The Microsoft Exchange Unified Messaging service on the Mailbox server encountered an error while trying to process the message with header file “C:\Program Files\Microsoft\Exchange Server\V15\UnifiedMessaging\voicemail\<string>.txt”. The message will be deleted and the “MSExchangeUMAvailability: % of Messages Successfully Processed Over the Last Hour” performance counter will be decreased. Error details: “Microsoft.Exchange.UM.UMCore.ReachMaxProcessedTimesException: This message has reached the maximum processed count, “6”.

Unfortunately, once you see this message above (EventID 1335) the message cannot be recovered. When UM states the message will be deleted, it will in fact be deleted with no chance of recovery. If the issue had been going on for several days and this folder were part of your daily backup sets then you could technically restore the files and paste them into the current directory; where they would be processed. However, if you did not have a backup then these voicemails would be permanently lost.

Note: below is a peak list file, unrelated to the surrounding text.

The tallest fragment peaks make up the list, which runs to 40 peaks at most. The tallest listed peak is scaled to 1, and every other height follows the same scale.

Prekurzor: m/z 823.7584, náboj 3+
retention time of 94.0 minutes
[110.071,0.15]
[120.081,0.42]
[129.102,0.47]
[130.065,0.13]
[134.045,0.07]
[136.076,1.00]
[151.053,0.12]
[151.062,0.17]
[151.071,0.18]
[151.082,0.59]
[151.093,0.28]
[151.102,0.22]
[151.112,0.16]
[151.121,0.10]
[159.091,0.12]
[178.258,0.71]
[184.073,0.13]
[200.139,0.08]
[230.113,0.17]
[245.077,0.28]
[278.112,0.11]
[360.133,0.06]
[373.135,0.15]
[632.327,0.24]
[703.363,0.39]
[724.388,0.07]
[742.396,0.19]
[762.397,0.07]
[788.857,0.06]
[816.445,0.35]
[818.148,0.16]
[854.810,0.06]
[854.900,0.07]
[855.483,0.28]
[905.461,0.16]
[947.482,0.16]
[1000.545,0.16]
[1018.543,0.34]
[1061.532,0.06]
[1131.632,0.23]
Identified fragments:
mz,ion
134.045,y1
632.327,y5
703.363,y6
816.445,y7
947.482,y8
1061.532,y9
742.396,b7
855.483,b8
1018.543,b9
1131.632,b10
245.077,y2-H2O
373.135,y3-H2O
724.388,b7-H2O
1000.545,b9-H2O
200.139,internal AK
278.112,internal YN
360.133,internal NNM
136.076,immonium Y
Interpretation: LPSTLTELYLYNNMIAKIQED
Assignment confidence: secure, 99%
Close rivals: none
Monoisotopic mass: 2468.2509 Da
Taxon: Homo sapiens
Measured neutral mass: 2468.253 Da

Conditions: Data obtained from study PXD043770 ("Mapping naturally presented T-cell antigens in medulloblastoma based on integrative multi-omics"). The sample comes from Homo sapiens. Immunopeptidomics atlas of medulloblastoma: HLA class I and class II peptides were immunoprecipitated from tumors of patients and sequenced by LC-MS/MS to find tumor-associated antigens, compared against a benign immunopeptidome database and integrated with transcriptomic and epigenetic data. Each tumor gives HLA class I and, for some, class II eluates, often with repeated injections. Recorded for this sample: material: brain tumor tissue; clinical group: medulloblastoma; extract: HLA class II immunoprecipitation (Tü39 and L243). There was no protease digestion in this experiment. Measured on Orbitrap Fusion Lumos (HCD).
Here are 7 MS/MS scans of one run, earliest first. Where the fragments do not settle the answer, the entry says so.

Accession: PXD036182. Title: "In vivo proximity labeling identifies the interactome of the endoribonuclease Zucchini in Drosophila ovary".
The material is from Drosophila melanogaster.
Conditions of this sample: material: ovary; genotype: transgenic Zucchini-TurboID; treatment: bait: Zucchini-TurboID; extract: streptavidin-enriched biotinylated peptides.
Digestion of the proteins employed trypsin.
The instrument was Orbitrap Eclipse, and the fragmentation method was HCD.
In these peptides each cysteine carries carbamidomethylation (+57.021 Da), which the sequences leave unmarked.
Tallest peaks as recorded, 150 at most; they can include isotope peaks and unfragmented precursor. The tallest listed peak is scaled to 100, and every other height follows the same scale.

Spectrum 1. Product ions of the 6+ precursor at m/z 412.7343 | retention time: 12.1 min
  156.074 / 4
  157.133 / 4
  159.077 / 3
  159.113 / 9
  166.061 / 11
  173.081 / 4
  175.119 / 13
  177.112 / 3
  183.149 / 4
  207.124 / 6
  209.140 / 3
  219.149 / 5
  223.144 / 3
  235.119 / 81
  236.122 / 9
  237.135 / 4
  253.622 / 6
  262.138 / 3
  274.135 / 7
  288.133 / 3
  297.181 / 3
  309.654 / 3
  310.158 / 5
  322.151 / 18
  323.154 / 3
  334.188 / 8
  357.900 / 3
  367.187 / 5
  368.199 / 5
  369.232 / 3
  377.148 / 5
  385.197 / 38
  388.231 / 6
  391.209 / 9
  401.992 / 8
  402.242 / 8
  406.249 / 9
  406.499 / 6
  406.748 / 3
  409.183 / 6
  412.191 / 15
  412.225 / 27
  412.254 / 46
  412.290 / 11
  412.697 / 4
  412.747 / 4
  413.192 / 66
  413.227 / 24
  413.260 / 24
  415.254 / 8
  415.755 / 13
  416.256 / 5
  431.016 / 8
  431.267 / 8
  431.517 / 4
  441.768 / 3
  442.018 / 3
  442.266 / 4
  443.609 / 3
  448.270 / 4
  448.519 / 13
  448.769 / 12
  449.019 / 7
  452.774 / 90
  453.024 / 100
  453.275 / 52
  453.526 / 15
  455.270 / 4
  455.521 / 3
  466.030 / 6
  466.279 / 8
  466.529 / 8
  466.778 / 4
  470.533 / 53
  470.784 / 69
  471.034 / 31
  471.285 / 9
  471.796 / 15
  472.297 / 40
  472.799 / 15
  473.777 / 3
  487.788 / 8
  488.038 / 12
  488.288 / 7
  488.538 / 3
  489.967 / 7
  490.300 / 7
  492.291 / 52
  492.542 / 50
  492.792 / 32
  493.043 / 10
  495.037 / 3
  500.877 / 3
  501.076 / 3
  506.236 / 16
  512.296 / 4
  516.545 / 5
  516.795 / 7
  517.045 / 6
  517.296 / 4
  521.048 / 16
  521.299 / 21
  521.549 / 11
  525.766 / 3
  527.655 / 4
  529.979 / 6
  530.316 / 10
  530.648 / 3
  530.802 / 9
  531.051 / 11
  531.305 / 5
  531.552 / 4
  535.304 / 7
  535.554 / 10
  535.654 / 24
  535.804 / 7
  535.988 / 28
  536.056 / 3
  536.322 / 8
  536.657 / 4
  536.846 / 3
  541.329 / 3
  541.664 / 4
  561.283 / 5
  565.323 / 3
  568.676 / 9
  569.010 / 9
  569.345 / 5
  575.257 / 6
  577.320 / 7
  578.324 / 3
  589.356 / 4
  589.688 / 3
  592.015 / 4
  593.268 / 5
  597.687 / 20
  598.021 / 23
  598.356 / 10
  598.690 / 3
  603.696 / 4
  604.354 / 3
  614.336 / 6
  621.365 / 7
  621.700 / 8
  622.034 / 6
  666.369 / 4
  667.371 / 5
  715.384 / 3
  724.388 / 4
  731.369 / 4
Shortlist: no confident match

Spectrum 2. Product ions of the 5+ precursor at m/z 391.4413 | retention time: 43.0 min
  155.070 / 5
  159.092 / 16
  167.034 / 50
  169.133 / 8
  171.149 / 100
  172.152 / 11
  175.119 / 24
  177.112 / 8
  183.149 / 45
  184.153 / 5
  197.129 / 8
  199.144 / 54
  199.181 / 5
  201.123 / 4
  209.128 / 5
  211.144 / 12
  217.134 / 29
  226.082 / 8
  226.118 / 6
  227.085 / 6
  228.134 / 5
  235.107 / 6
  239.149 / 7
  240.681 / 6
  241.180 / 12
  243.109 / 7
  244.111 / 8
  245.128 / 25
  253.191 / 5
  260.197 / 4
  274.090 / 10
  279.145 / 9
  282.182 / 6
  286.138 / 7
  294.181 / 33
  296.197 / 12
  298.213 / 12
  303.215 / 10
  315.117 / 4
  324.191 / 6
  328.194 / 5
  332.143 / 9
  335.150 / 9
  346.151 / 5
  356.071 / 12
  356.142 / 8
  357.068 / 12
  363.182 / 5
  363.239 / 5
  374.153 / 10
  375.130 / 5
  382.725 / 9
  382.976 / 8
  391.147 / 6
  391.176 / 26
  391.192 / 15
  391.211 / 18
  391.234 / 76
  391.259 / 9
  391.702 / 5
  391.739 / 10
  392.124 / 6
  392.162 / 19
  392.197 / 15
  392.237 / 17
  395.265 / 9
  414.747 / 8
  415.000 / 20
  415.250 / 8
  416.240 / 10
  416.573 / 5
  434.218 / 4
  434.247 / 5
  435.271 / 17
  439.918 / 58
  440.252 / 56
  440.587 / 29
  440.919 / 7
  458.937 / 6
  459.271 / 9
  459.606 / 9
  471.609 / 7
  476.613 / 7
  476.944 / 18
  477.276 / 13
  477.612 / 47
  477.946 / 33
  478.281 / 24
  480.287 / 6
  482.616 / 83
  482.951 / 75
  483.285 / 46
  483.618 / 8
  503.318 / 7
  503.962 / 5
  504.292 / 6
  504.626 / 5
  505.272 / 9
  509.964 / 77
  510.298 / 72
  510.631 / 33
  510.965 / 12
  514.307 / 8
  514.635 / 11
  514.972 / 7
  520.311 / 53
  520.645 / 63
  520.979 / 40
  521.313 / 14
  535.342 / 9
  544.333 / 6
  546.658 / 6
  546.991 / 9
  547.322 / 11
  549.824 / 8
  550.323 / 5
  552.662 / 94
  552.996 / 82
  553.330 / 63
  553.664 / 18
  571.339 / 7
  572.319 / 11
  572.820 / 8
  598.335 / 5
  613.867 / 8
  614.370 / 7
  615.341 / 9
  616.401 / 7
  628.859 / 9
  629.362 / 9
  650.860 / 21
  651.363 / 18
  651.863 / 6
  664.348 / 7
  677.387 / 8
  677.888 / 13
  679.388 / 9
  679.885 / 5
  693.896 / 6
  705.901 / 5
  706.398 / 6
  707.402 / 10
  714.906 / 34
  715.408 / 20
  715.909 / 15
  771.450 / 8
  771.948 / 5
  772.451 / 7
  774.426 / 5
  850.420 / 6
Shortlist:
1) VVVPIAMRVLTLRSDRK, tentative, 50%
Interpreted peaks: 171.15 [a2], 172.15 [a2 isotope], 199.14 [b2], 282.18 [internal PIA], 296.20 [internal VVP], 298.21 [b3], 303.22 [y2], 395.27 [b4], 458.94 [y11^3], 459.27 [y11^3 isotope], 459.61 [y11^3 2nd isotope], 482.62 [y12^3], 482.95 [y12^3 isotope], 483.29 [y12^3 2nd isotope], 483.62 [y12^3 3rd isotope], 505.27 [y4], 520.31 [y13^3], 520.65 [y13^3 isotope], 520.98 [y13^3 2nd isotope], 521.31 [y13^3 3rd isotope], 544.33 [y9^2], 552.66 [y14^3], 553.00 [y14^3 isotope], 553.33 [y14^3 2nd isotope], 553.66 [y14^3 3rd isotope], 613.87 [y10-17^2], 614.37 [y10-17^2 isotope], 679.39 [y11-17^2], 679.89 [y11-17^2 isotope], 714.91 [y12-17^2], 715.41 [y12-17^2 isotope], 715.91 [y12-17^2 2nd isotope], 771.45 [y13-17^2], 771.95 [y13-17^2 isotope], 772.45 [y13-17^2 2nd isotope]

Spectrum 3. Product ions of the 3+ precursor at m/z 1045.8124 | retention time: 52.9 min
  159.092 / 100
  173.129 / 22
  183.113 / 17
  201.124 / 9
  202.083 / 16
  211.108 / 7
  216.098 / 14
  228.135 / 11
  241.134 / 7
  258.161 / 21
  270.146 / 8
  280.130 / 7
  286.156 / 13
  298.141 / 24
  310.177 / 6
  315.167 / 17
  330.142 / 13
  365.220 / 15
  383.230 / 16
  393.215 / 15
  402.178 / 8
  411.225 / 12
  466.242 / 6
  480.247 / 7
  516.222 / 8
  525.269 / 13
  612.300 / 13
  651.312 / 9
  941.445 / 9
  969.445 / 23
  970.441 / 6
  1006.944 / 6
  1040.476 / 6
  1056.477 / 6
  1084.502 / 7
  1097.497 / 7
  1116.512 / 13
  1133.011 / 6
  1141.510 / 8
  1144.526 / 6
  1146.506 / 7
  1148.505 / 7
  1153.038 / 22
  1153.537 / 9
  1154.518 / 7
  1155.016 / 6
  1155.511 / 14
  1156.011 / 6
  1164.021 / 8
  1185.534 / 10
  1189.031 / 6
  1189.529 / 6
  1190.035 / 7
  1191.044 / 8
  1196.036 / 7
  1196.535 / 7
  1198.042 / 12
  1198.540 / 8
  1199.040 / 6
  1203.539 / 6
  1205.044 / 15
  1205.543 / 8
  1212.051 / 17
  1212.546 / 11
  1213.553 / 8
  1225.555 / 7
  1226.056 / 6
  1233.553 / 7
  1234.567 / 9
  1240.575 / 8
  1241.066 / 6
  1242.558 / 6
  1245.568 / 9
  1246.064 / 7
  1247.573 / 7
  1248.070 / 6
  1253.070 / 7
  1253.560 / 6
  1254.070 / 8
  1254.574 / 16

Note: Certain failed voicemail messages can be found in the “C:\Program Files\Microsoft\Exchange Server\V15\UnifiedMessaging\badvoicemail” directory. However, as our failure was a permanent failure related to Transport, they did not get moved to the badvoicemail directory and instead were permanently deleted.

Background

I wanted to further explain how this issue happened, and hopefully clear up confusion around receive connector scoping. In our scenario, someone left a voicemail for an Exchange UM-enabled mailbox which was received and processed by Exchange. The header and audio files for this voicemail message were temporarily stored in the “C:\Program Files\Microsoft\Exchange Server\V15\UnifiedMessaging\voicemail” directory on the Exchange UM server. Our scenario involved Exchange 2013, but the same general logic would apply to Exchange 2007/2010/2016. UM would normally submit these voicemail messages to transport using one of the default Receive Connectors which would have “Exchange Server Authentication” enabled. These messages would then be delivered to the destination mailbox.